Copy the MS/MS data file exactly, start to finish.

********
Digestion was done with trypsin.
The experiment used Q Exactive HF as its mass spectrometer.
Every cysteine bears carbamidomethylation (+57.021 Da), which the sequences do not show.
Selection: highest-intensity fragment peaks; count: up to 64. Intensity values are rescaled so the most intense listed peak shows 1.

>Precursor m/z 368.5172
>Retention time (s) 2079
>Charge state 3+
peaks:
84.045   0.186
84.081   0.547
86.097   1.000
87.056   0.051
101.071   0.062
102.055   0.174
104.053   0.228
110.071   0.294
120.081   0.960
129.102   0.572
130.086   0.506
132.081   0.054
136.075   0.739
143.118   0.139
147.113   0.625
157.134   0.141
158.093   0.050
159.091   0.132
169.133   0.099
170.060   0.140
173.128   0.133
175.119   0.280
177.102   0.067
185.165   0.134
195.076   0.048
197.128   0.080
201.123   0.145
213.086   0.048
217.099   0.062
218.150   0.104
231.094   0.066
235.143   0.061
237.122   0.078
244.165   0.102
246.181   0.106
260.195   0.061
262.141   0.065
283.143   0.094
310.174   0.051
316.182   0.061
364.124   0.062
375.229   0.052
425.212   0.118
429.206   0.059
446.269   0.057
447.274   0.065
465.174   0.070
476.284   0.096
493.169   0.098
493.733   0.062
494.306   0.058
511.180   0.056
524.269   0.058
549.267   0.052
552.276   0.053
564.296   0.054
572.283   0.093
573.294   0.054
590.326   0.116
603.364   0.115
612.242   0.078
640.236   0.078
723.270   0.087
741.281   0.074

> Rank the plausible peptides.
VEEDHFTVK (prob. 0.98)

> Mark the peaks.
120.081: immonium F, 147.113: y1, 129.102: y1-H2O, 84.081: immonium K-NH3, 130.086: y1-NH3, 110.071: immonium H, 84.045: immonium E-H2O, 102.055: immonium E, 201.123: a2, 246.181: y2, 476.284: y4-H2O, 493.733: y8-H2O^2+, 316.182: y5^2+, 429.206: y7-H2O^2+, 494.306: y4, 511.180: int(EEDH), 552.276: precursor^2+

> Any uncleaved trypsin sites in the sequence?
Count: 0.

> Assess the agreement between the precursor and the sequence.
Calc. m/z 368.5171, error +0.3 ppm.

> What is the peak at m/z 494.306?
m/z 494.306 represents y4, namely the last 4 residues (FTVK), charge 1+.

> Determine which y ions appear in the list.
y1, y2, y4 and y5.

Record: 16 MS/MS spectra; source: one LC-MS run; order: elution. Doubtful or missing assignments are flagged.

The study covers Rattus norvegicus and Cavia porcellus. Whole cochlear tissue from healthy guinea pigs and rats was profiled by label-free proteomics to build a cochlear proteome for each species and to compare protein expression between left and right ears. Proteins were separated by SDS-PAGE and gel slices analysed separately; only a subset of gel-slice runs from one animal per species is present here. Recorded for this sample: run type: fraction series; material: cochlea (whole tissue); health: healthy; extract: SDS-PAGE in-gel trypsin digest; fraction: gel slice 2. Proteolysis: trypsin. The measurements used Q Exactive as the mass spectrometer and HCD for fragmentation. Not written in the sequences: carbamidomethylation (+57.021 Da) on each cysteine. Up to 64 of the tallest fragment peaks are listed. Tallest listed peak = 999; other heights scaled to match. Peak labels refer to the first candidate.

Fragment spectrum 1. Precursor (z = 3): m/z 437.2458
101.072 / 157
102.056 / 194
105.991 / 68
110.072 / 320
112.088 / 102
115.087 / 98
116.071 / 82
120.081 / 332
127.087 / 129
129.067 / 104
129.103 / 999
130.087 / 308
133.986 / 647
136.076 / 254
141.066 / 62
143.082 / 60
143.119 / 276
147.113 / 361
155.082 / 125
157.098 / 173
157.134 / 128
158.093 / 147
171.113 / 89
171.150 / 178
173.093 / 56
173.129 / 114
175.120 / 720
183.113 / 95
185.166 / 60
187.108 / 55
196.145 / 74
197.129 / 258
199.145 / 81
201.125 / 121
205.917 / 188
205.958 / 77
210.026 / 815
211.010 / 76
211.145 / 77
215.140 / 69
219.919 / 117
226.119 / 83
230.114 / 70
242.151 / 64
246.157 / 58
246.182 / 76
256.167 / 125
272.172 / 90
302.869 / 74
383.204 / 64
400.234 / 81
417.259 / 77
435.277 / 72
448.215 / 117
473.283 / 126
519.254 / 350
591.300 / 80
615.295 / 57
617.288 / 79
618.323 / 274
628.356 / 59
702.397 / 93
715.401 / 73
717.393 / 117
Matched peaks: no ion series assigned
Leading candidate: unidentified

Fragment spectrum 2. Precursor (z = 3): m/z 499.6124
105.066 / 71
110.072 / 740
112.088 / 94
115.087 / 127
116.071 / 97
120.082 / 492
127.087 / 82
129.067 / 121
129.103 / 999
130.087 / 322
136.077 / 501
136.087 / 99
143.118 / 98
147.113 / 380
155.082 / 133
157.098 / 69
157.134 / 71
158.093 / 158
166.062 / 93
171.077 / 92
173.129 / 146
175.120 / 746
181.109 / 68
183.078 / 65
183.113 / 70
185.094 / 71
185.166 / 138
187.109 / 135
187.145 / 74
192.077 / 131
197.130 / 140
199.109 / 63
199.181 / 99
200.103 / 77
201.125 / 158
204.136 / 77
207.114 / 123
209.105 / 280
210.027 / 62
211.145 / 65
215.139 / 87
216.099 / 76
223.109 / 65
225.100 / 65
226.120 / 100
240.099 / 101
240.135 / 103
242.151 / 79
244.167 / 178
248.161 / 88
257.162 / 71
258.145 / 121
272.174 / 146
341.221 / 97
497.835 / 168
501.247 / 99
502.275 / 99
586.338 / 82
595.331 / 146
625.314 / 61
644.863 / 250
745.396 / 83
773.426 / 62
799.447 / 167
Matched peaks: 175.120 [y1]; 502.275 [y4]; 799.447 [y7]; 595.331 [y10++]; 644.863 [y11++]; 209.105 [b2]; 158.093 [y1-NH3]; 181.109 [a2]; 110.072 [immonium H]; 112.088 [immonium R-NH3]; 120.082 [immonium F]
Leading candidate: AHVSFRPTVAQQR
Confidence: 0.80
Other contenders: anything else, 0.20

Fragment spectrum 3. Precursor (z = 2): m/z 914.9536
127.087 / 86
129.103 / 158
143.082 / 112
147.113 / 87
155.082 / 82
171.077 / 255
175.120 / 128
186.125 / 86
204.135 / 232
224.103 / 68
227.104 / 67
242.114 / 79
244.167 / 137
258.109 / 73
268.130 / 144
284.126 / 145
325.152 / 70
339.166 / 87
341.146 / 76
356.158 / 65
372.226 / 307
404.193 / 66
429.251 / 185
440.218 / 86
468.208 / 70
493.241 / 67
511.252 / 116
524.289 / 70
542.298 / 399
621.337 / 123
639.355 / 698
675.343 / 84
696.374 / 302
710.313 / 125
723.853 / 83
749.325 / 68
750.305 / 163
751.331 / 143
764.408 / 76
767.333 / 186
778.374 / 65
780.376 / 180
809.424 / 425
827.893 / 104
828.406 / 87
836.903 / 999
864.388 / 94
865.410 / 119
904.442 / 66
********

Digestion was done with trypsin.
The experiment used Q Exactive HF as its mass spectrometer.
Every cysteine bears carbamidomethylation (+57.021 Da), which the sequences do not show.
Selection: highest-intensity fragment peaks; count: up to 64. Intensity values are rescaled so the most intense listed peak shows 1.

>Precursor m/z 368.5172
>Retention time (s) 2079
>Charge state 3+
peaks:
84.045   0.186
84.081   0.547
86.097   1.000
87.056   0.051
101.071   0.062
102.055   0.174
104.053   0.228
110.071   0.294
120.081   0.960
129.102   0.572
130.086   0.506
132.081   0.054
136.075   0.739
143.118   0.139
147.113   0.625
157.134   0.141
158.093   0.050
159.091   0.132
169.133   0.099
170.060   0.140
173.128   0.133
175.119   0.280
177.102   0.067
185.165   0.134
195.076   0.048
197.128   0.080
201.123   0.145
213.086   0.048
217.099   0.062
218.150   0.104
231.094   0.066
235.143   0.061
237.122   0.078
244.165   0.102
246.181   0.106
260.195   0.061
262.141   0.065
283.143   0.094
310.174   0.051
316.182   0.061
364.124   0.062
375.229   0.052
425.212   0.118
429.206   0.059
446.269   0.057
447.274   0.065
465.174   0.070
476.284   0.096
493.169   0.098
493.733   0.062
494.306   0.058
511.180   0.056
524.269   0.058
549.267   0.052
552.276   0.053
564.296   0.054
572.283   0.093
573.294   0.054
590.326   0.116
603.364   0.115
612.242   0.078
640.236   0.078
723.270   0.087
741.281   0.074

> Rank the plausible peptides.
VEEDHFTVK (prob. 0.98)

> Mark the peaks.
120.081: immonium F, 147.113: y1, 129.102: y1-H2O, 84.081: immonium K-NH3, 130.086: y1-NH3, 110.071: immonium H, 84.045: immonium E-H2O, 102.055: immonium E, 201.123: a2, 246.181: y2, 476.284: y4-H2O, 493.733: y8-H2O^2+, 316.182: y5^2+, 429.206: y7-H2O^2+, 494.306: y4, 511.180: int(EEDH), 552.276: precursor^2+

> Any uncleaved trypsin sites in the sequence?
Count: 0.

> Assess the agreement between the precursor and the sequence.
Calc. m/z 368.5171, error +0.3 ppm.

> What is the peak at m/z 494.306?
m/z 494.306 represents y4, namely the last 4 residues (FTVK), charge 1+.

> Determine which y ions appear in the list.
y1, y2, y4 and y5.

Record: 16 MS/MS spectra; source: one LC-MS run; order: elution. Doubtful or missing assignments are flagged.

The study covers Rattus norvegicus and Cavia porcellus. Whole cochlear tissue from healthy guinea pigs and rats was profiled by label-free proteomics to build a cochlear proteome for each species and to compare protein expression between left and right ears. Proteins were separated by SDS-PAGE and gel slices analysed separately; only a subset of gel-slice runs from one animal per species is present here. Recorded for this sample: run type: fraction series; material: cochlea (whole tissue); health: healthy; extract: SDS-PAGE in-gel trypsin digest; fraction: gel slice 2. Proteolysis: trypsin. The measurements used Q Exactive as the mass spectrometer and HCD for fragmentation. Not written in the sequences: carbamidomethylation (+57.021 Da) on each cysteine. Up to 64 of the tallest fragment peaks are listed. Tallest listed peak = 999; other heights scaled to match. Peak labels refer to the first candidate.

Fragment spectrum 1. Precursor (z = 3): m/z 437.2458
101.072 / 157
102.056 / 194
105.991 / 68
110.072 / 320
112.088 / 102
115.087 / 98
116.071 / 82
120.081 / 332
127.087 / 129
129.067 / 104
129.103 / 999
130.087 / 308
133.986 / 647
136.076 / 254
141.066 / 62
143.082 / 60
143.119 / 276
147.113 / 361
155.082 / 125
157.098 / 173
157.134 / 128
158.093 / 147
171.113 / 89
171.150 / 178
173.093 / 56
173.129 / 114
175.120 / 720
183.113 / 95
185.166 / 60
187.108 / 55
196.145 / 74
197.129 / 258
199.145 / 81
201.125 / 121
205.917 / 188
205.958 / 77
210.026 / 815
211.010 / 76
211.145 / 77
215.140 / 69
219.919 / 117
226.119 / 83
230.114 / 70
242.151 / 64
246.157 / 58
246.182 / 76
256.167 / 125
272.172 / 90
302.869 / 74
383.204 / 64
400.234 / 81
417.259 / 77
435.277 / 72
448.215 / 117
473.283 / 126
519.254 / 350
591.300 / 80
615.295 / 57
617.288 / 79
618.323 / 274
628.356 / 59
702.397 / 93
715.401 / 73
717.393 / 117
Matched peaks: no ion series assigned
Leading candidate: unidentified

Fragment spectrum 2. Precursor (z = 3): m/z 499.6124
105.066 / 71
110.072 / 740
112.088 / 94
115.087 / 127
116.071 / 97
120.082 / 492
127.087 / 82
129.067 / 121
129.103 / 999
130.087 / 322
136.077 / 501
136.087 / 99
143.118 / 98
147.113 / 380
155.082 / 133
157.098 / 69
157.134 / 71
158.093 / 158
166.062 / 93
171.077 / 92
173.129 / 146
175.120 / 746
181.109 / 68
183.078 / 65
183.113 / 70
185.094 / 71
185.166 / 138
187.109 / 135
187.145 / 74
192.077 / 131
197.130 / 140
199.109 / 63
199.181 / 99
200.103 / 77
201.125 / 158
204.136 / 77
207.114 / 123
209.105 / 280
210.027 / 62
211.145 / 65
215.139 / 87
216.099 / 76
223.109 / 65
225.100 / 65
226.120 / 100
240.099 / 101
240.135 / 103
242.151 / 79
244.167 / 178
248.161 / 88
257.162 / 71
258.145 / 121
272.174 / 146
341.221 / 97
497.835 / 168
501.247 / 99
502.275 / 99
586.338 / 82
595.331 / 146
625.314 / 61
644.863 / 250
745.396 / 83
773.426 / 62
799.447 / 167
Matched peaks: 175.120 [y1]; 502.275 [y4]; 799.447 [y7]; 595.331 [y10++]; 644.863 [y11++]; 209.105 [b2]; 158.093 [y1-NH3]; 181.109 [a2]; 110.072 [immonium H]; 112.088 [immonium R-NH3]; 120.082 [immonium F]
Leading candidate: AHVSFRPTVAQQR
Confidence: 0.80
Other contenders: anything else, 0.20

Fragment spectrum 3. Precursor (z = 2): m/z 914.9536
127.087 / 86
129.103 / 158
143.082 / 112
147.113 / 87
155.082 / 82
171.077 / 255
175.120 / 128
186.125 / 86
204.135 / 232
224.103 / 68
227.104 / 67
242.114 / 79
244.167 / 137
258.109 / 73
268.130 / 144
284.126 / 145
325.152 / 70
339.166 / 87
341.146 / 76
356.158 / 65
372.226 / 307
404.193 / 66
429.251 / 185
440.218 / 86
468.208 / 70
493.241 / 67
511.252 / 116
524.289 / 70
542.298 / 399
621.337 / 123
639.355 / 698
675.343 / 84
696.374 / 302
710.313 / 125
723.853 / 83
749.325 / 68
750.305 / 163
751.331 / 143
764.408 / 76
767.333 / 186
778.374 / 65
780.376 / 180
809.424 / 425
827.893 / 104
828.406 / 87
836.903 / 999
864.388 / 94
865.410 / 119
904.442 / 66